Spooky seance scene

The Séance Suite AKA The Ultimate Transition Scene

One of the hardest aspects of haunt architecture, at least for me, is maintaining cohesion.  As much as I may love my initial theme, I inevitably get inspired by amazing scenes that NEED to be in my haunt…but have nothing to do with my initial theme.  While I will always be a fan of haunts that manage to stay consistently themed, I usually end up playing my favorite wild card in my own designs. I call it: The Séance Suite.

The Wild Card

Seance defined as a meeting to communicate with the dead

A séance scene is great on its own, but we want to go beyond just chatting with the dead – for this trick to work, we have to join them.  Hence, we use a two-room suite. The first scene in the séance suite establishes communication with forces beyond our control, and the second acts as a portal the guests pass through into whatever lies beyond.  Once you’ve transitioned guests into this ‘beyond’, whether you call it Hell, an alternate dimension, or simply The Beyond, all bets are off.  You can put just about anything past the portal, regardless of the theme your haunt carried up to this point.  If your main theme is dark and organic, like a haunted hotel or abandoned morgue, using blacklights and dramatic costumes in The Beyond is an amazing effect.  Conversely, if your main theme is already colorful (like a circus gone wrong), you may want to use more traditional demonic/evil elements in your Beyond. In my experience, The Beyond is the best place to use high-energy scares and bizarre props to create an erratic, possibly surreal, environment. Remember, unless you intend to transition back to your original theme, The Beyond is where you want to really spike your guests’ heart rates and guarantee the running-and-screaming exit that is a clear indicator of a great haunt.

The Séance Suite

Ouija board setup with cards and candles

Image from PumpkinKidFilm’s Flickr

A séance can take many forms to match the main theme of your haunt.  A haunted circus’ gypsy will always welcome guests into her tent, a psychiatrist trapped in a hospital overrun with zombies may snap right as you enter her office and insist she can communicate with the dead to save you from the undead, et cetera.  The séance suite should occur at the end of everything you can accomplish with your main theme and be a suspenseful, high-tension scene that guests enter after the hopefully (terrifying) ‘grand finale’ of the core haunt.  This is the perfect place to use a guest’s name if someone managed to catch it and pass it along to your séance actor.  An Ouija board and flickering candles are always nice touches, but all your first scene really requires is a fabulous actor to provoke the dead and a recording of demonic voices to answer her.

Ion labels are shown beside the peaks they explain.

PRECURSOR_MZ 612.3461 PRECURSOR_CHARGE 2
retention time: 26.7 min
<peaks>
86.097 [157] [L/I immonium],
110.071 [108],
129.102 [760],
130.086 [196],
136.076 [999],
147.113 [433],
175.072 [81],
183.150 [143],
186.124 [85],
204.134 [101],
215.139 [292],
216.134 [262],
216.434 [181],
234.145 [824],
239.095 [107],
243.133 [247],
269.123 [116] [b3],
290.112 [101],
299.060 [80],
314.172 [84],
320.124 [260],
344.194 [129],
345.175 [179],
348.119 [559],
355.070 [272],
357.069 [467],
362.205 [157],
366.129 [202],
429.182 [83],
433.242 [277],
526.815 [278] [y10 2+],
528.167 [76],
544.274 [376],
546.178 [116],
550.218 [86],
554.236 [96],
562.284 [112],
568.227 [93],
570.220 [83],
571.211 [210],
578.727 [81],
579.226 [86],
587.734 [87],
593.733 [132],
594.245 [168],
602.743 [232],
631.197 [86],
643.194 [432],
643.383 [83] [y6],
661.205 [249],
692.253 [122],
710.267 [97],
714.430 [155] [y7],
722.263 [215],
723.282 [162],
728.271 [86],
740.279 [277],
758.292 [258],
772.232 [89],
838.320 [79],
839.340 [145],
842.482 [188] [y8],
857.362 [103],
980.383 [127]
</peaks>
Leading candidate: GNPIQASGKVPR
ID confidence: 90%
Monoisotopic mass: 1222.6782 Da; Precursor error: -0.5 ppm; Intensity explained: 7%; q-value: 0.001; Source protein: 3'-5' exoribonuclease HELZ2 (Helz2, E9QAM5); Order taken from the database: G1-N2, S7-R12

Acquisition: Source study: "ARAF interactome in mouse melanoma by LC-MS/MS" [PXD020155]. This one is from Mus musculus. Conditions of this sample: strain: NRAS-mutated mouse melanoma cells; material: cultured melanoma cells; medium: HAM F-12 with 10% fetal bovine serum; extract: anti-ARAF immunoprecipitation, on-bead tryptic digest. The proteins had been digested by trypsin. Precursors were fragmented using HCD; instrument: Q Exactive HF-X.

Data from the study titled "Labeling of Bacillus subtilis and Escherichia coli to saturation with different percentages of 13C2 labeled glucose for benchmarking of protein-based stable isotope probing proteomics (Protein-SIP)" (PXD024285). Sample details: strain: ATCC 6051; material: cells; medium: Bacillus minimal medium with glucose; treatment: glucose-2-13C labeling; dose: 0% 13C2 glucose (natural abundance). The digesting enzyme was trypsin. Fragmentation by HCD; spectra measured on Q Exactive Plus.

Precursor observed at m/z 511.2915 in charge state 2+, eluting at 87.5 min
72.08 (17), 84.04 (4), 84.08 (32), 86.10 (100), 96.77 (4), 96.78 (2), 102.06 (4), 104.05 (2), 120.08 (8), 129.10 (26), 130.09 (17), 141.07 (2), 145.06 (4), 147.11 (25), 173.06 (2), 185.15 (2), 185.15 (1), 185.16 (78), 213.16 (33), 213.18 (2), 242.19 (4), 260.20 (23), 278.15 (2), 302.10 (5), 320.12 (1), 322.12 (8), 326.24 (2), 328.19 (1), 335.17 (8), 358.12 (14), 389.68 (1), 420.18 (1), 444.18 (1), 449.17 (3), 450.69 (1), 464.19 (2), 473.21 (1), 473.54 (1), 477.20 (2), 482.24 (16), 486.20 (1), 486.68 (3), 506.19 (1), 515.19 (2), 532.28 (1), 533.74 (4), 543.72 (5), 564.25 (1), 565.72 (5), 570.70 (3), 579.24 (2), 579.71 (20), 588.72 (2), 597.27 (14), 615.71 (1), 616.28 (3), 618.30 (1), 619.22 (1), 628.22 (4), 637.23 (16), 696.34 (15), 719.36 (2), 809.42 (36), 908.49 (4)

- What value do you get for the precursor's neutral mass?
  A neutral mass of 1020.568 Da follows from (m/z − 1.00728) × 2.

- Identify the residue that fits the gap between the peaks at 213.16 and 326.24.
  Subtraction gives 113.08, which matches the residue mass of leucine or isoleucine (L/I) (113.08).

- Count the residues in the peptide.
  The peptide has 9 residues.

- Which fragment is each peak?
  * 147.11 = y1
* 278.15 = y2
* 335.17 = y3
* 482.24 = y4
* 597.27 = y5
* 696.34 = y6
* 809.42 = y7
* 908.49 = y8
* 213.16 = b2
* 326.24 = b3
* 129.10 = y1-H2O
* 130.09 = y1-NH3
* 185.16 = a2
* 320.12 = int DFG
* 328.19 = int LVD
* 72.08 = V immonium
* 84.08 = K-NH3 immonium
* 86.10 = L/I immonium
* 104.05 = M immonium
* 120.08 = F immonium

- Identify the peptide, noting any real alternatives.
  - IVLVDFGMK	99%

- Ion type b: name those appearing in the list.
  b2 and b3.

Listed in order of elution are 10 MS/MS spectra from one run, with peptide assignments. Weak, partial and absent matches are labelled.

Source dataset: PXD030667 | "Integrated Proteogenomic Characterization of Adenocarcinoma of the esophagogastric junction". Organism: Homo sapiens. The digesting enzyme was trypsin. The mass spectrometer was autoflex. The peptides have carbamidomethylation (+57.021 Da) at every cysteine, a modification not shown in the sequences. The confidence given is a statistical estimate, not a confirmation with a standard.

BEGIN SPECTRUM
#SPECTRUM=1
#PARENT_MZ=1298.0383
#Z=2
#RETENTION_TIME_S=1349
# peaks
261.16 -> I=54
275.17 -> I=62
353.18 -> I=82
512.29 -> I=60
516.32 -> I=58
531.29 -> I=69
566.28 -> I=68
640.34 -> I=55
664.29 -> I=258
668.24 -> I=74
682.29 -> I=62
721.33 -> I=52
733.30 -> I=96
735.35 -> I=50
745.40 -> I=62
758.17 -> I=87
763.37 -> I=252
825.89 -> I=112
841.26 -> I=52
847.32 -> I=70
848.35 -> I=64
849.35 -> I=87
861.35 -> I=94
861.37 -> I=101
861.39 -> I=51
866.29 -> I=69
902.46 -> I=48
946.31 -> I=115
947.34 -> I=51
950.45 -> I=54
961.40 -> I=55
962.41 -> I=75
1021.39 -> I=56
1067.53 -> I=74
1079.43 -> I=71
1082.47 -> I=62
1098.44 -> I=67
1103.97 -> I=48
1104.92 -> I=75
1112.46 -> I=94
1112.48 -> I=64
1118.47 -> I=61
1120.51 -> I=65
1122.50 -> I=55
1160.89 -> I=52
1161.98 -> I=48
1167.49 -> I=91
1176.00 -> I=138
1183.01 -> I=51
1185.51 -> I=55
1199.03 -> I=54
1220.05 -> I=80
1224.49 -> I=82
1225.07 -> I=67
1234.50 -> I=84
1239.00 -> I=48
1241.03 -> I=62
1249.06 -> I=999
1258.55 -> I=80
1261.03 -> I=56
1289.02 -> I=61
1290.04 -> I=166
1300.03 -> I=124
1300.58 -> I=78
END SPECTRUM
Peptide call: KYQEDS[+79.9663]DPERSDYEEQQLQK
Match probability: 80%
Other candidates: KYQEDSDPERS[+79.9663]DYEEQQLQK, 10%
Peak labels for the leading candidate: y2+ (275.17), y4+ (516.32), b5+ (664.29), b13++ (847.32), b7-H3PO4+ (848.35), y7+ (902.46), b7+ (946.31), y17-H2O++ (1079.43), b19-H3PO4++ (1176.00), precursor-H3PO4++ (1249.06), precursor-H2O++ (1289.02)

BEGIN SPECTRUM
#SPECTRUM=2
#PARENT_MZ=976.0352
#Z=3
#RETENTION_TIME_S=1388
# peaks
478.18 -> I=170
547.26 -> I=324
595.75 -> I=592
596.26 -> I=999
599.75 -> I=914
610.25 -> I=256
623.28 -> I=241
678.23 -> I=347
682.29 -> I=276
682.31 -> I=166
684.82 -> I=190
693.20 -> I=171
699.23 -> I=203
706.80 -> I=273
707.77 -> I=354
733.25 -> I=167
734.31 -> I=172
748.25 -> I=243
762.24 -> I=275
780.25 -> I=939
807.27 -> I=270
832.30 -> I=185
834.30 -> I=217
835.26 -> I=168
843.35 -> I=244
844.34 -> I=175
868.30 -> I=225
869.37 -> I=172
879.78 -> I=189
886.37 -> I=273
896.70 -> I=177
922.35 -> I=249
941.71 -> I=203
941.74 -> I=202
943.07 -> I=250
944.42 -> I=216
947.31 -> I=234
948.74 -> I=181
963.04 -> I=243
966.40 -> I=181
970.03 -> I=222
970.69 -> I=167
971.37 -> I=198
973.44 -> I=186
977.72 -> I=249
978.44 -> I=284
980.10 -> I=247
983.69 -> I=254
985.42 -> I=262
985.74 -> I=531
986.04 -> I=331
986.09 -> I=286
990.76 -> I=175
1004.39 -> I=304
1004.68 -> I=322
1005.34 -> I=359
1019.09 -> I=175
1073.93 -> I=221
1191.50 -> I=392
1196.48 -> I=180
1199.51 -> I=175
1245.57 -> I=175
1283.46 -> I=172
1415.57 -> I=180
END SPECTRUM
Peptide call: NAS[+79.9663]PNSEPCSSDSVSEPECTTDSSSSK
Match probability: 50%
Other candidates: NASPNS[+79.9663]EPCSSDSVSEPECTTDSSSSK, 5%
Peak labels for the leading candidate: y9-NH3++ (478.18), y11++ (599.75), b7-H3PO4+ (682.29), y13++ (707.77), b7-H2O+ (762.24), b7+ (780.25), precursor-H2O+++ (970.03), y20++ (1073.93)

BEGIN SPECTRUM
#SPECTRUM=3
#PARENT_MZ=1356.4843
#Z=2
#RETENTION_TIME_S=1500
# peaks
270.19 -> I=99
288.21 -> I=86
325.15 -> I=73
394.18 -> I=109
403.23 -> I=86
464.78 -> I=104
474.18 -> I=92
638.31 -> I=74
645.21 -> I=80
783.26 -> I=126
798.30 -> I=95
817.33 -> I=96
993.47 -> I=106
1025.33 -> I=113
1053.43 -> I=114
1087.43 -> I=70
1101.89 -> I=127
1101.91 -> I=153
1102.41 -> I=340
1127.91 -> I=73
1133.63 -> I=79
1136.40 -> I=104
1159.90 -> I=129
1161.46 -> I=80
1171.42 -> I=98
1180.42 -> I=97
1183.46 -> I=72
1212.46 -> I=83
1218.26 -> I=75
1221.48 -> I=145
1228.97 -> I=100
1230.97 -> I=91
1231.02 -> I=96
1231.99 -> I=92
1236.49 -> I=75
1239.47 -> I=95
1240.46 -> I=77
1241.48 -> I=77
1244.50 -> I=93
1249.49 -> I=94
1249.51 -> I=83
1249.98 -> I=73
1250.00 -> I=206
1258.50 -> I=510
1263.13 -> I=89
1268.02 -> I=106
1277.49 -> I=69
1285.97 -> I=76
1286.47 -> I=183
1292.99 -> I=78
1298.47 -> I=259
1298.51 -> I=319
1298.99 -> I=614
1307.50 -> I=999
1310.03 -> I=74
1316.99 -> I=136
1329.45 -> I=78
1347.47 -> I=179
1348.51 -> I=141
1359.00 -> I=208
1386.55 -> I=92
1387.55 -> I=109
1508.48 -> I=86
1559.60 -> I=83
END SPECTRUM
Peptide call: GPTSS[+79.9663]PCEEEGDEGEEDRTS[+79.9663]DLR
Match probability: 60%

The Portal

There are two important aspects to the transition room.  The first is how you actually reveal the portal.  As a lighting geek, my favorite reveal naturally involves dramatic lighting.  I prefer to have an entire wall in the first room covered in non-descript cloth strips and have the exit somewhere along that wall, hidden when guests first enter the room.  As the demonic voices raise to a fever pitch, I cut the lights in the main room, start a powerful fan blowing in the direction of the exit, and illuminate the entrance to the transition room using an LED strip.  I love the drama of blue/purple, but red is also a good color choice for the lights.  This works well because the cloth strips diffuse the light, the fan adds a new sensory element to the scene, the sudden change in light levels is disorientating, and guests are forced to physically move the cloth strips to enter the next scene.

The second important aspect is the transition tunnel itself.  It doesn’t need to be complicated, but it should be long enough to distinctly separate the first séance room and The Beyond.  Depending on the energies of the scenes before and after the transition, it may make sense to use moving lights, physical obstacles along a completely dark tunnel, or a white fog room.

Regardless of your decision, make sure whatever greets your guests at the other end kicks off a series of scares worthy of going through the effort of the transition.

Main image from GhostHuntNow.com